Fire season arrived early this year. More than 200 wildland fires are burning across several parched provinces in western Canada with almost a quarter of those fires out of control. Tens of thousands …
Fire season arrived early this year. More than 200 wildland fires are burning across several parched provinces in western Canada with almost a quarter of those fires out of control. Tens of thousands of Canadian residents have been forced to evacuate.
Last Wednesday a cold front moved in over the northwestern U.S., pushing smoke in, including most of Wyoming, according to Trevor LaVoie, meteorologist with the National Weather Service in Riverton.
Smoke was thick in Casper during the state track championships, causing health issues with some athletes and spectators — especially those with compromised health from conditions like asthma. Here in Powell, views of local mountain ranges were obscured by the smoke, and worsened by Monday.
But there is good news coming, LaVoie said.
“There is a system that’s over the Pacific Northwest [Monday] that will be bringing a trough over Montana and then swinging through our area,” he said.
That should largely move the smoke out of our area, he said. There will also be increasing chances of showers and thunderstorms over the western mountains as a result of the trough, and with the upper air flow moving in from the southwest, it should help to disperse the smoke, he said. There is a 20%-30% chance of thunderstorms through the week.
“Cody would probably have better chances [of seeing precipitation]. But certainly Powell could see some of that activity coming off the mountain and being hit … and could help disperse the smoke,” he said.
However, it’s possible heavy smoke could return to the area in the future. The fires in Canada are expected to continue growing, according to longterm forecasts in British Columbia, Saskatchewan and Alberta of continued heat with little precipitation, the Canadian Forest Service said.
“During a wildfire, smoke can make the outdoor air unhealthy to breathe,” according to a press release from the Environmental Protection Agency. “Local officials may advise you to stay indoors during a smoke event. You should be aware that some of the smoke from outdoors can enter your home and make it unhealthy to breathe indoor air, too.”
Smoke is made up of a complex mixture of gases and fine particles produced when wood and other organic materials burn. The biggest health threat from smoke is from fine particles. These microscopic particles can get into your eyes and respiratory system — whether you are outdoors or indoors, where they can cause health problems such as burning eyes, runny nose, and illnesses such as bronchitis. Fine particles also can aggravate chronic heart and lung diseases — and even are linked to premature deaths in people with these conditions.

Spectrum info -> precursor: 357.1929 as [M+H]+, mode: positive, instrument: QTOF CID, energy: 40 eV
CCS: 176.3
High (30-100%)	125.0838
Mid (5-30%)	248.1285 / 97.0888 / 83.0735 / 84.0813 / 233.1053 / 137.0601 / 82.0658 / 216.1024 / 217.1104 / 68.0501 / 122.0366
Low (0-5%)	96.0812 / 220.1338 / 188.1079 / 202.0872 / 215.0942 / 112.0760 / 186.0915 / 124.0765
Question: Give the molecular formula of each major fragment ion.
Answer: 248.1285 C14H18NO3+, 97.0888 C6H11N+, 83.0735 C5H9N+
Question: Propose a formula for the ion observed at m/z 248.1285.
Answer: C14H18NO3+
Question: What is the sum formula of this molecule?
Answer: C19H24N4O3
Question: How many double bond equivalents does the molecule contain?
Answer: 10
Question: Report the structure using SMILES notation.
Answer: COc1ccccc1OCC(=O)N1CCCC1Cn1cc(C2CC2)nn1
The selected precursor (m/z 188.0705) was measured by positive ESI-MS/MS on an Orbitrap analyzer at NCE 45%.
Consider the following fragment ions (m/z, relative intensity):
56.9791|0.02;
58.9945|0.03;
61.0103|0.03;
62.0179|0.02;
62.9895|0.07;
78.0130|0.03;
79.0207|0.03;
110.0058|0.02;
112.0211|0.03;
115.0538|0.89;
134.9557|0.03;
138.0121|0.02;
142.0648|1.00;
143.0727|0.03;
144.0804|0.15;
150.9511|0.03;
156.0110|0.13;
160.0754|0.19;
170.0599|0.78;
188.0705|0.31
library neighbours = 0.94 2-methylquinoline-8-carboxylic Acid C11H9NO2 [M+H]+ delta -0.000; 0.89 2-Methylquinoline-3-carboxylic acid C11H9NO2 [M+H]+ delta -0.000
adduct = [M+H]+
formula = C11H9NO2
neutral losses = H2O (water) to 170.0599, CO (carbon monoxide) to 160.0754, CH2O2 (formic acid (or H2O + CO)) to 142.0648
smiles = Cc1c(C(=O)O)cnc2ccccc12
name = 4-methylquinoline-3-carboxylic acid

The EPA offers the following suggestions:
• Keep windows and doors closed. Use fans and air conditioning to stay cool. If you cannot stay cool, seek shelter elsewhere.
• Reduce the smoke that enters your home. If you have an HVAC system with a fresh air intake, set the system to recirculate mode, or close the outdoor intake damper.
• If you have an evaporative cooler, avoid using it unless there is a heat emergency because it can result in more smoke being brought inside. If you must use the evaporative cooler, take advantage of times when outdoor air quality improves, even temporarily, to open windows and air out the house.
• If you have a window air conditioner, close the outdoor air damper. If you cannot close the damper, do not use the window air conditioner. Make sure that the seal between the air conditioner and the window is as tight as possible.
• If you have a portable air conditioner with a single hose, typically vented out of a window, do not use it in smoky conditions because it can result in more smoke being brought inside. If you have a portable air conditioner with two hoses, make sure that the seal between the window vent kit and the window is as tight as possible.